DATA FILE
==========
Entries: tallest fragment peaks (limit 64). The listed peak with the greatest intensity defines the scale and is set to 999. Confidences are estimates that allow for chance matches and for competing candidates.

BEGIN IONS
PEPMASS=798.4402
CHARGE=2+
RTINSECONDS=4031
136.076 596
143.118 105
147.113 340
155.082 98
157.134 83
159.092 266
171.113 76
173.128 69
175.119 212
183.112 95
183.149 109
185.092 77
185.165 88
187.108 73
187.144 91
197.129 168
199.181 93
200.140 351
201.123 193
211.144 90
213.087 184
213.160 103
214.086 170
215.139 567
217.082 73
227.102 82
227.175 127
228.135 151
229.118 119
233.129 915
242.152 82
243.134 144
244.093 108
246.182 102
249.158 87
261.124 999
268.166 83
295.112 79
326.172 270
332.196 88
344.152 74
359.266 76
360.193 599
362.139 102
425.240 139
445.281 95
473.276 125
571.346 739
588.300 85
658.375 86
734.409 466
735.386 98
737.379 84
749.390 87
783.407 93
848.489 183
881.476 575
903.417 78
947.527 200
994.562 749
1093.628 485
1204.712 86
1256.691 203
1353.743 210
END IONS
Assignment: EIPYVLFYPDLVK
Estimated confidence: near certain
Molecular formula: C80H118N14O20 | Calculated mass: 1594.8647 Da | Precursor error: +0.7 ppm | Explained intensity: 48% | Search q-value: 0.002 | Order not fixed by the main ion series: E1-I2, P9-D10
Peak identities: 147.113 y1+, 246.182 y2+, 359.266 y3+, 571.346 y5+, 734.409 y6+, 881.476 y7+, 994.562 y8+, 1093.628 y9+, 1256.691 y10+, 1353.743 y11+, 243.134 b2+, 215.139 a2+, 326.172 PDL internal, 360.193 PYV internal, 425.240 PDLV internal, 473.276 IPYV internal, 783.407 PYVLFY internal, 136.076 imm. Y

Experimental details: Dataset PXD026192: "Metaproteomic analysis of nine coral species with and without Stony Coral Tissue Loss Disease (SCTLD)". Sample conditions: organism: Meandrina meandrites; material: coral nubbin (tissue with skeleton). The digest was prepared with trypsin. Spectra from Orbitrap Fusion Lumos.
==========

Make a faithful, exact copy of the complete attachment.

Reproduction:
Entries: tallest fragment peaks (limit 64). The listed peak with the greatest intensity defines the scale and is set to 999. Confidences are estimates that allow for chance matches and for competing candidates.

BEGIN IONS
PEPMASS=798.4402
CHARGE=2+
RTINSECONDS=4031
136.076 596
143.118 105
147.113 340
155.082 98
157.134 83
159.092 266
171.113 76
173.128 69
175.119 212
183.112 95
183.149 109
185.092 77
185.165 88
187.108 73
187.144 91
197.129 168
199.181 93
200.140 351
201.123 193
211.144 90
213.087 184
213.160 103
214.086 170
215.139 567
217.082 73
227.102 82
227.175 127
228.135 151
229.118 119
233.129 915
242.152 82
243.134 144
244.093 108
246.182 102
249.158 87
261.124 999
268.166 83
295.112 79
326.172 270
332.196 88
344.152 74
359.266 76
360.193 599
362.139 102
425.240 139
445.281 95
473.276 125
571.346 739
588.300 85
658.375 86
734.409 466
735.386 98
737.379 84
749.390 87
783.407 93
848.489 183
881.476 575
903.417 78
947.527 200
994.562 749
1093.628 485
1204.712 86
1256.691 203
1353.743 210
END IONS
Assignment: EIPYVLFYPDLVK
Estimated confidence: near certain
Molecular formula: C80H118N14O20 | Calculated mass: 1594.8647 Da | Precursor error: +0.7 ppm | Explained intensity: 48% | Search q-value: 0.002 | Order not fixed by the main ion series: E1-I2, P9-D10
Peak identities: 147.113 y1+, 246.182 y2+, 359.266 y3+, 571.346 y5+, 734.409 y6+, 881.476 y7+, 994.562 y8+, 1093.628 y9+, 1256.691 y10+, 1353.743 y11+, 243.134 b2+, 215.139 a2+, 326.172 PDL internal, 360.193 PYV internal, 425.240 PDLV internal, 473.276 IPYV internal, 783.407 PYVLFY internal, 136.076 imm. Y

Experimental details: Dataset PXD026192: "Metaproteomic analysis of nine coral species with and without Stony Coral Tissue Loss Disease (SCTLD)". Sample conditions: organism: Meandrina meandrites; material: coral nubbin (tissue with skeleton). The digest was prepared with trypsin. Spectra from Orbitrap Fusion Lumos.